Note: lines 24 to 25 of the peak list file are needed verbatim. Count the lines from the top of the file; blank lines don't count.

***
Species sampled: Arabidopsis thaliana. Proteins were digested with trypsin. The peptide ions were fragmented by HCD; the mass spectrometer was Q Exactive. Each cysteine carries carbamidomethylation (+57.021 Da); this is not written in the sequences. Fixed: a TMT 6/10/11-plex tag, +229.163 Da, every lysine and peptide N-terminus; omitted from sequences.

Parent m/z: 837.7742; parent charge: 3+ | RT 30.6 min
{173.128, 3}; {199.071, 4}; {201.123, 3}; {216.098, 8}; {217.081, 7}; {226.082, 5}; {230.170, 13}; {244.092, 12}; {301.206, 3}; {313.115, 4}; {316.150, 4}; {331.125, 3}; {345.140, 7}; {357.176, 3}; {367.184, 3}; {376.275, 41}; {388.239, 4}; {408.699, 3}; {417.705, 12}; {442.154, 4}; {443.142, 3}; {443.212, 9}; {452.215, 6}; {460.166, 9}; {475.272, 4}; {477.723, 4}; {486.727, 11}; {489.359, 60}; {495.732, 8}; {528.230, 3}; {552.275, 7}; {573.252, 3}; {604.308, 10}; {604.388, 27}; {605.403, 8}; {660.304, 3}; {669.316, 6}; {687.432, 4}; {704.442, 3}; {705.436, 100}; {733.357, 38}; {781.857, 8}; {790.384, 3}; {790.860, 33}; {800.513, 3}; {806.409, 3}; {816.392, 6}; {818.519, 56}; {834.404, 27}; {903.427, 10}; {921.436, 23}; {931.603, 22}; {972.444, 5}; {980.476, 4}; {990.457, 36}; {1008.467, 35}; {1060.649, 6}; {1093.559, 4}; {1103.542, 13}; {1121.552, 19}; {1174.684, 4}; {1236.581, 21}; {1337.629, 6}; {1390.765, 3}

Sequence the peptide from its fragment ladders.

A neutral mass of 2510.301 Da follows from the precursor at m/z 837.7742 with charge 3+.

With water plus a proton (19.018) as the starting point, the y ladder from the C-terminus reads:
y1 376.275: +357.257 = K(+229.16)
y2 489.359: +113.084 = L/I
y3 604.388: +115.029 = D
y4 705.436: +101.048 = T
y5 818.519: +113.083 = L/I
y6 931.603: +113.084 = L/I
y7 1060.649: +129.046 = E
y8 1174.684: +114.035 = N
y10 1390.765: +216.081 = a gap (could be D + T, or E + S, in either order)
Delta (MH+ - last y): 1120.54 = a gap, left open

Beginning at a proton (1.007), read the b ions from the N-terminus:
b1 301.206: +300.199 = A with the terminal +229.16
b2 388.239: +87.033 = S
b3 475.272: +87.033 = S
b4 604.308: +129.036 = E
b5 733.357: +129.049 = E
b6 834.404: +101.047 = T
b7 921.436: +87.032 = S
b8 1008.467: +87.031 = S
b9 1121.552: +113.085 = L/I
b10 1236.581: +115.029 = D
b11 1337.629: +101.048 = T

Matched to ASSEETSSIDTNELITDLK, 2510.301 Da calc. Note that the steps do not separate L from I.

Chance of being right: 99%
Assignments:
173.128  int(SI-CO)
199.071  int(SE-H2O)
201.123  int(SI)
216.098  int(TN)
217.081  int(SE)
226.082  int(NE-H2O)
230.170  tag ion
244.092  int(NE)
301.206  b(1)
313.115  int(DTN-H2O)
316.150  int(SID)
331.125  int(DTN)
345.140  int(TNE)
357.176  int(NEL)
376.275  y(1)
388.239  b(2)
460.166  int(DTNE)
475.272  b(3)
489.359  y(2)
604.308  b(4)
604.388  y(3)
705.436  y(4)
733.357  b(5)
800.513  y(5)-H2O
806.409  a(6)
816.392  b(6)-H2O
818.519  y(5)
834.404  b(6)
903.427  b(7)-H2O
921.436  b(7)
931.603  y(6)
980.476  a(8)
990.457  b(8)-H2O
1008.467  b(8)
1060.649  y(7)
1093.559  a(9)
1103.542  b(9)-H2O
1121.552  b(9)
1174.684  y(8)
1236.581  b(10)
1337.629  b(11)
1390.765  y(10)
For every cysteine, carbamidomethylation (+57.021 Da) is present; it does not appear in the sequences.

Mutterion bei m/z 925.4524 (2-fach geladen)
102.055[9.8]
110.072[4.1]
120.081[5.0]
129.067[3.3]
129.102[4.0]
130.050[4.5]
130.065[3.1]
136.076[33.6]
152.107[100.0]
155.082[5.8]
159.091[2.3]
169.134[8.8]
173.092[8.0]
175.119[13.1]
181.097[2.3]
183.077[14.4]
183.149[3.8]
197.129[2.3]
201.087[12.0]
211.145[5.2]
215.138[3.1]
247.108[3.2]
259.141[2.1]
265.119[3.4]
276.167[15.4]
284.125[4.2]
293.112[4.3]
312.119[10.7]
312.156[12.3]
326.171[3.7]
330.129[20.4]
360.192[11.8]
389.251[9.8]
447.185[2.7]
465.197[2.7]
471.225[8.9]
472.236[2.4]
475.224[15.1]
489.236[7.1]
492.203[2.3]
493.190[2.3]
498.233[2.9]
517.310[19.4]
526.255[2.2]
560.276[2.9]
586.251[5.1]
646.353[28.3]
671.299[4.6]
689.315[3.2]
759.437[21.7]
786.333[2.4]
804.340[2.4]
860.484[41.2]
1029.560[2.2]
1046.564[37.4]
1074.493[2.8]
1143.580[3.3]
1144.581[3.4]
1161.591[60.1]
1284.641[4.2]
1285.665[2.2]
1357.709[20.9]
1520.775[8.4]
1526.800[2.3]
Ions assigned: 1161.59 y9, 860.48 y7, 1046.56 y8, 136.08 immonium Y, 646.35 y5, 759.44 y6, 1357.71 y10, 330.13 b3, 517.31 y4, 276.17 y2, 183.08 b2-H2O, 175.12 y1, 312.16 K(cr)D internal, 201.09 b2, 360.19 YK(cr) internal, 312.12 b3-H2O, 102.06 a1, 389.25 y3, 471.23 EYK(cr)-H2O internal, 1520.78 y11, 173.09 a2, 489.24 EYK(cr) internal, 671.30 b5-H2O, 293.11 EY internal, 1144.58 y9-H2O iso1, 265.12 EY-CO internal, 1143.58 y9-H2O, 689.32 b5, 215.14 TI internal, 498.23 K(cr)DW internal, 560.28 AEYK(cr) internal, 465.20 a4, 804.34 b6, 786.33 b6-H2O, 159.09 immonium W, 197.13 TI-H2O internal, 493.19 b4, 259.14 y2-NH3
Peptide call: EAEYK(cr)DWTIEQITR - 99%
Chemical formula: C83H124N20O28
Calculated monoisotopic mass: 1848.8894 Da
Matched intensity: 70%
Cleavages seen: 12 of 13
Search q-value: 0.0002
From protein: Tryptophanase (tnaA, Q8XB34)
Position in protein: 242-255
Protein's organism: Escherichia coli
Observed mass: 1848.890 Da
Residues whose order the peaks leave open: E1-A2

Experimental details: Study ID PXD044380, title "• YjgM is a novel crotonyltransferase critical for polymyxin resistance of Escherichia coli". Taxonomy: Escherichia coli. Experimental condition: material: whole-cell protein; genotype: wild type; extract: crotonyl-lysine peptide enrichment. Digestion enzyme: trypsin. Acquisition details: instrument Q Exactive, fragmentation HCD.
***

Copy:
b7 921.436: +87.032 = S
b8 1008.467: +87.031 = S